The new electrically assisted system doesn't have the feel or feedback of the old hydraulic system, nor is it as naturally precise. Acura intends to appease the fans of the "old" MDX by offering an Integrated Dynamics System (IDS) that tightens up the steering when set to Sport mode. Sport also quickens the throttle response, makes SH-AWD's active torque vectoring more aggressive and pumps in more noise via the Active Noise Control system. This mode adds the perception of driving pleasure without any actual tactile improvement. The steering is heavy for heavy's sake and the throttle is touchy without adding any speed. We didn't much care for it.
Like the steering, the suspension has been modified to coddle well-to-do owners and their families. The ride is quiet, well isolated and less busy than before. Amplitude Reactive Dampers replace monotube dampers up front and offer variable damping rates without complex electrical or magnetorheological components.
While the ride is excellent in most situations, large undulations can cause some unseemly bounciness and the MDX gets that slightly disconnected feeling when these happen at freeway speeds. In a world without the Infiniti JX35 and BMW X5, we wouldn't give this behavior a 2nd thought on a 3-row CUV.
Comfort for 5. Space for 7
While the 2014 Acura MDX dropped some of its youthful, Honda-esque exuberance, we doubt many buyers will actually mind. Partially because buyers of 7-passenger CUVs rarely consider at-limit steering feedback, and partially because the interior of the 2014 Acura MDX is a truly special place to spend time.
From the tight diameter and perfect thickness of the wheel to the simple gauges and easy-to-use shifter, it's clear that Acura still knows how to make a driver-focused car, even if it's a crossover. The 1 exception is the lack of adjustability for the front seats. They have the most basic adjustments and lumbar support with no vertical adjustability. No thigh support. No adjustable bolstering. You either fit in these seats or you don't. Once again, if the X5 didn't exist, these would be OK.
But the MDX is about more than a good driver interface. The current vehicle's center stack has something like 43,000 buttons. The new 1 has fewer than 20, with hard buttons for controlling temperature, navigation, phone and a knob for volume. This means that everything else, including fan speed, is buried in the 7-inch touchscreen and requires at least 2 button presses for activation. Navigation duties are handled by an 8-inch screen mounted above the smaller screen.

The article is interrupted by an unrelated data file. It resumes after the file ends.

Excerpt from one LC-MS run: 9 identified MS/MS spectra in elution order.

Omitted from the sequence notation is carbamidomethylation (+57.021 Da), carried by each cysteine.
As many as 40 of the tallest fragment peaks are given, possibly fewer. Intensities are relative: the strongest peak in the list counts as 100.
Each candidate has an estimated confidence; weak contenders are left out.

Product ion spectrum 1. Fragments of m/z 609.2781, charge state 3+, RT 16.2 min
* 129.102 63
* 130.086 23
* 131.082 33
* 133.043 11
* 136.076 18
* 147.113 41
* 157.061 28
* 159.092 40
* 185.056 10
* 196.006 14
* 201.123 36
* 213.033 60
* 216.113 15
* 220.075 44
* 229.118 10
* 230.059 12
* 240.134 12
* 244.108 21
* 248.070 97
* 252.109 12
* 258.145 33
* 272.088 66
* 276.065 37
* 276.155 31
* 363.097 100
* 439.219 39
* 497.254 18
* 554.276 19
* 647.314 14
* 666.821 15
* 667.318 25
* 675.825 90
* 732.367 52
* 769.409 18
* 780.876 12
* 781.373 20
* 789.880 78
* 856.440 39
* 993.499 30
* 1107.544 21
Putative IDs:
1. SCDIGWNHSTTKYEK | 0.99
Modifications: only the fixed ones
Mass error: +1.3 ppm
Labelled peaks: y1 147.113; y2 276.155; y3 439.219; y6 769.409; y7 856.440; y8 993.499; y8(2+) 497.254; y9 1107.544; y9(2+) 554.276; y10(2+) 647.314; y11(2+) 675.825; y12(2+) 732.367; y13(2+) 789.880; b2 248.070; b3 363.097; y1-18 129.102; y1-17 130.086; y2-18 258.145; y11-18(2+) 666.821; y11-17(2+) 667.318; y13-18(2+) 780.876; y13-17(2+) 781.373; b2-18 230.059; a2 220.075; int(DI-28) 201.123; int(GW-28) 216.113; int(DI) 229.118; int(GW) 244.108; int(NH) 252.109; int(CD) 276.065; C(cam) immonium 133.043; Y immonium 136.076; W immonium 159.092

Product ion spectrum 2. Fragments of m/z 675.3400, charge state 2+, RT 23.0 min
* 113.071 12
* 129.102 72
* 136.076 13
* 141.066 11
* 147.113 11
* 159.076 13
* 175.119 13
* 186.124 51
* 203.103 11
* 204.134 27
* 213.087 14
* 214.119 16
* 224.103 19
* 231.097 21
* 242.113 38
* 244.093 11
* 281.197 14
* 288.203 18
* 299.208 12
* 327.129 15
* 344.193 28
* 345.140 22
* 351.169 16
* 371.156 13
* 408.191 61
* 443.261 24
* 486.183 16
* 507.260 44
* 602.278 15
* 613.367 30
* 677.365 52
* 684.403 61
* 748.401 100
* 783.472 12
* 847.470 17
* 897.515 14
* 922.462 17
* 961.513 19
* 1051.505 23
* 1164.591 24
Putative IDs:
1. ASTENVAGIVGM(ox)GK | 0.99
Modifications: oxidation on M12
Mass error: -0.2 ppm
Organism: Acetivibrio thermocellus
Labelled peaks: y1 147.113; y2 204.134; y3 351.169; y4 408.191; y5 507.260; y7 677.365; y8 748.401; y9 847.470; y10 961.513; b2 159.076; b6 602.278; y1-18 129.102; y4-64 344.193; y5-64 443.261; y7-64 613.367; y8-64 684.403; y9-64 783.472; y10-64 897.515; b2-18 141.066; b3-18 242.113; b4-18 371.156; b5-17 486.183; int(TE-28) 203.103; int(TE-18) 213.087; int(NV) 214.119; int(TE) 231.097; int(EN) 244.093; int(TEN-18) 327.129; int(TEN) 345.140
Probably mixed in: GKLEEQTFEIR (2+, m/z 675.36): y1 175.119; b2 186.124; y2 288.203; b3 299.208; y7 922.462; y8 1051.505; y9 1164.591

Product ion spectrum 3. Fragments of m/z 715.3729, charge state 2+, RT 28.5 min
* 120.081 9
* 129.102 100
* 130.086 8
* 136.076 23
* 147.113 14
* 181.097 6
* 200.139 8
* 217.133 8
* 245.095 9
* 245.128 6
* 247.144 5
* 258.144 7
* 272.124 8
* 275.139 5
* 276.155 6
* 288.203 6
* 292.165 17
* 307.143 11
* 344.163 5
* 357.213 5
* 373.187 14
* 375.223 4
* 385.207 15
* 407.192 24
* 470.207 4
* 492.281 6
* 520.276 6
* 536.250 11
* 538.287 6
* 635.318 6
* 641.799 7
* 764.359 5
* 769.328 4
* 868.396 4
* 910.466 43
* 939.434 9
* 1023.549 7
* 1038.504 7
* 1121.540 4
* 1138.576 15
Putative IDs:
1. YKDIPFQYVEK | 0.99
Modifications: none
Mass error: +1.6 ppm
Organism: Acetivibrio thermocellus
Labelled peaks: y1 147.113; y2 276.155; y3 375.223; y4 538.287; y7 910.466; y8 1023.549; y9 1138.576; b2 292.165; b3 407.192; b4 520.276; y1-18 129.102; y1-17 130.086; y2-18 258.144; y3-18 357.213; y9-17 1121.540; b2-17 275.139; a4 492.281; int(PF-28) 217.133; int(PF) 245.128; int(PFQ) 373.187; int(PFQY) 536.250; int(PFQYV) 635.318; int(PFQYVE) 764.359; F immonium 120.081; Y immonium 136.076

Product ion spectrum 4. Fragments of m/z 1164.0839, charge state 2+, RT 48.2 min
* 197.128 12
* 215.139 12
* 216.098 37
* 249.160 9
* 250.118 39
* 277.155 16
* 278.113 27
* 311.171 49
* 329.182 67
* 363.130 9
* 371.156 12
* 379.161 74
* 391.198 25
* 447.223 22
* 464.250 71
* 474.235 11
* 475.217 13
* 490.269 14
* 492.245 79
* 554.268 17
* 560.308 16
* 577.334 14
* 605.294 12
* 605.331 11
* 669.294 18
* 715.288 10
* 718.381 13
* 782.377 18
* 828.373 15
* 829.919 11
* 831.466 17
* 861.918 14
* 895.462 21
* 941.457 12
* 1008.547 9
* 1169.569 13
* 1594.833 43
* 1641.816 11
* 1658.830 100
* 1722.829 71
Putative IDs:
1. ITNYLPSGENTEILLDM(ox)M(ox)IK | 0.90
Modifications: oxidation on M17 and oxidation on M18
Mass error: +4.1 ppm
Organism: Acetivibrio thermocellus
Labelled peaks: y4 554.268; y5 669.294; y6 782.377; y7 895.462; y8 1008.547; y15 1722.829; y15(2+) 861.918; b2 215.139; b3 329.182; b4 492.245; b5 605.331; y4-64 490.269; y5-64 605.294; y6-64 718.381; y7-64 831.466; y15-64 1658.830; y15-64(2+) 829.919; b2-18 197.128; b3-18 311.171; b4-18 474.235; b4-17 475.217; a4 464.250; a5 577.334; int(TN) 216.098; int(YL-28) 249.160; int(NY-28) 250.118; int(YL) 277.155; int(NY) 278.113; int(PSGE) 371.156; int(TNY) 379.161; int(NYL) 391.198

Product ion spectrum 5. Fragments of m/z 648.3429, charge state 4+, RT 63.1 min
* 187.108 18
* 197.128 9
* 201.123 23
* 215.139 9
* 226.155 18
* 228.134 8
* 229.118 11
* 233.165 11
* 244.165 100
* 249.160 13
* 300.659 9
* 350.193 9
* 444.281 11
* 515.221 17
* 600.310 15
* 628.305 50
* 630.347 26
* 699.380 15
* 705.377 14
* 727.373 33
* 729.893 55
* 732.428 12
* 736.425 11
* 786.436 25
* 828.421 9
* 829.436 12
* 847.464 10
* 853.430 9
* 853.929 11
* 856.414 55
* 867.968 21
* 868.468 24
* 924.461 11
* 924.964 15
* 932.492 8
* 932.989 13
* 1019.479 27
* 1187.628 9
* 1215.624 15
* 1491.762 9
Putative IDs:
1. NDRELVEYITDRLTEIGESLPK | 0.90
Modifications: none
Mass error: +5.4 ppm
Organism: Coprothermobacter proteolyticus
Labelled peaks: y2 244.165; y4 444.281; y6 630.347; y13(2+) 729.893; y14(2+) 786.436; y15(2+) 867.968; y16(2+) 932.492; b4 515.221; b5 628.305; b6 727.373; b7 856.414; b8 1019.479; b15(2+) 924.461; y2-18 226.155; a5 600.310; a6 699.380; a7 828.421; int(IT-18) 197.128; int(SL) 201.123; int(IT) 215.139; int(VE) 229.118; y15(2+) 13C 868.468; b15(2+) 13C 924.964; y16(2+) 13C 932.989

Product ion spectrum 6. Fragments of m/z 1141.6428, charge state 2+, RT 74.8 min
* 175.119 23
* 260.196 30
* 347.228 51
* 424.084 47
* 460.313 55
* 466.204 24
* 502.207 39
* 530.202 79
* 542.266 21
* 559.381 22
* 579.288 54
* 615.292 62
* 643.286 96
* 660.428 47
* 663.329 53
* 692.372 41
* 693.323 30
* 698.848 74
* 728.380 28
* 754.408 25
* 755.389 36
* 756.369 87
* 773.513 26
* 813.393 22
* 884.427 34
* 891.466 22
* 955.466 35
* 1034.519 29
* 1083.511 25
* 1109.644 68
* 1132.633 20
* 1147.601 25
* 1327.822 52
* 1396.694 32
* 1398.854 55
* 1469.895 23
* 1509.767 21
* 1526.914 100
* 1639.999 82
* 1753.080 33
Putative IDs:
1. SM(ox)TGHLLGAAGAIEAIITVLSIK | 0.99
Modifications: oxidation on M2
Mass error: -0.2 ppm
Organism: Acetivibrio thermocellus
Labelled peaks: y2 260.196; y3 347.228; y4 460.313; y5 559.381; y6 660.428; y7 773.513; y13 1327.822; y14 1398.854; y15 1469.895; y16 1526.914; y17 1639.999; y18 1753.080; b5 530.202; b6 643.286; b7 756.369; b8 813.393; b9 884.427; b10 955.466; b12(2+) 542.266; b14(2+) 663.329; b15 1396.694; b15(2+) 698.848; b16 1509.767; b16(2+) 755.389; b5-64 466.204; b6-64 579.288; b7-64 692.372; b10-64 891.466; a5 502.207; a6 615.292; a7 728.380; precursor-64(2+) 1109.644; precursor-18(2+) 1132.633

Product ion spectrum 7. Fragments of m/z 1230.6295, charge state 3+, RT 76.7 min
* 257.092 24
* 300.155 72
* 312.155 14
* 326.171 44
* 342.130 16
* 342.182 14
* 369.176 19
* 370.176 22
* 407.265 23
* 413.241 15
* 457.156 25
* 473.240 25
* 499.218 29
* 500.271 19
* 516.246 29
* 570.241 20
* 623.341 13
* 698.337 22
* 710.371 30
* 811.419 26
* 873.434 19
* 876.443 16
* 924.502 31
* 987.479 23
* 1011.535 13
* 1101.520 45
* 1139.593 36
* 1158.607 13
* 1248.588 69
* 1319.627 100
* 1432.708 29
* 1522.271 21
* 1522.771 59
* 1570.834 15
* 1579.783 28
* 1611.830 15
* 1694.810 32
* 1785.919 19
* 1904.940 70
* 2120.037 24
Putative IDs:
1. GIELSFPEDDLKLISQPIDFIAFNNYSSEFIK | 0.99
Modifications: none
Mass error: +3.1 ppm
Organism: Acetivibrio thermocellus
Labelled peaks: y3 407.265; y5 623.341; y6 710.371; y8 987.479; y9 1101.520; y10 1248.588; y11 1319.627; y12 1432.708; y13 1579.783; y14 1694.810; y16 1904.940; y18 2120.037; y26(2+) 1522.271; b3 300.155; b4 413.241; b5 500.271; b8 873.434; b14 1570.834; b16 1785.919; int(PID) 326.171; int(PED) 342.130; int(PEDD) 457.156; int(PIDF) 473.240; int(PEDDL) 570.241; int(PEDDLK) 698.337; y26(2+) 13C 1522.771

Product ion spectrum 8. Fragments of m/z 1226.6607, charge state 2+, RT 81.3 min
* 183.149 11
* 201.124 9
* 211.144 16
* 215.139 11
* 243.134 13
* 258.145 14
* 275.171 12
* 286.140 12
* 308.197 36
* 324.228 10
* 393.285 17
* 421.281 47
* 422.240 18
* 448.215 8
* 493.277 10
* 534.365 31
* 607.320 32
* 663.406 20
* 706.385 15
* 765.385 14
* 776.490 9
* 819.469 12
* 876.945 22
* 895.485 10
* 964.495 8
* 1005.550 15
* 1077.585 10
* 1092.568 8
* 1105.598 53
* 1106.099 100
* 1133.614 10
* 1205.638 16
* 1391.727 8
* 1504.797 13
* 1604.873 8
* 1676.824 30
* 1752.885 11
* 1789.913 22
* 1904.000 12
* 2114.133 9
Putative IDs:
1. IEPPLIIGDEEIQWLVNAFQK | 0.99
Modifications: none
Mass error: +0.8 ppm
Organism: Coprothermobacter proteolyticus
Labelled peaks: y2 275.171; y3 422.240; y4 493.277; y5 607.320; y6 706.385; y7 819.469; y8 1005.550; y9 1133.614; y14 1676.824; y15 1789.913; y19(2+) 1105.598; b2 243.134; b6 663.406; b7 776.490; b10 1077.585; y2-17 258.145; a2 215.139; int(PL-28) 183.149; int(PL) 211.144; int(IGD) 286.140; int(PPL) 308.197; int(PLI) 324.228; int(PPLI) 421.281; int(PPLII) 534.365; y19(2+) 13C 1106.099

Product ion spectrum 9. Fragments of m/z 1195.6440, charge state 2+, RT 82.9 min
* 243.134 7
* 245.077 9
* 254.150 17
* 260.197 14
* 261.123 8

Of course, the MDX is about more than just the driver. Rear-seat passengers are treated to a leg-crossing amount of legroom. And if they have no respect for 3rd-row passengers, the 2nd row slides back for even more space. 2 adults would be comfortable in back and 3 would be cozy. Regardless of how many bodies you put in back, the loaded MDX will keep them comfy with rear-seat climate control, heated seats and a huge entertainment screen that can play 2 things simultaneously thanks to split-viewing technology. The 3rd row isn't so lucky.
Like all 3rd rows, the 1 in the MDX isn't specifically built for 6-foot-tall adult males, and the result is a sort of vertical version of yoga's Happy Baby pose. We'd have no problems tossing kids back there. Or friends who refuse to chip in for gas. The good news is that getting in and out of these seats is about as easy as it can be without 2nd-row captain's chairs.
How Loaded Can You Go?
When it goes on sale in July of 2013, the new Acura MDX will be available in 4 trims and all feature the same 3.5-liter V6 and 6-speed automatic transmission.
With a starting price of $43,185 the base MDX with front-wheel drive comes fairly loaded with keyless entry, push-button start, jewel-eye LED headlights, touchscreen display, IDS, USB input (there's only 1 available regardless of trim), heated seats, i-MID display and a wide-view rear camera. There are 3 models above this, each getting progressively more luxurious and more technologically advanced.
1 step up is the $47,460 MDX Technology, which is the model Acura predicts will be the volume seller. Acura adds blind-spot monitors, 19-inch wheels, lane departure warning, forward collision warning, color TFT display with navigation, rain-sensing wipers and GPS-linked HVAC (3D solar sensing determines the position of the sun relative to the front passengers and adjusts airflow accordingly).
For $49,460, the Tech Entertainment package adds a DVD rear entertainment system, heated rear seats and a 150-watt power inverter. This is just 1 step off of the top-tier, $55,400 Advanced Entertainment, which is what we drove, albeit with SH-AWD. This model gets adaptive cruise control, collision mitigation braking, premium leather seats, passenger seat lumbar, a 12-speaker 546-watt Studio Audio system (which may be worth the price of admission alone) and front and rear parking sensors.
Opting for Acura's SH-AWD will add $2,000 to the price of each trim, giving the car we drove a sticker price of $57,400.
Narrow Track, Broad Appeal
Acura played it very safe with the 2014 MDX. Even the exterior, which is longer and narrower, looks unmistakably similar to the previous model. Acura has nipped, tucked and refined a successful vehicle into what it hopes will be a superlative vehicle.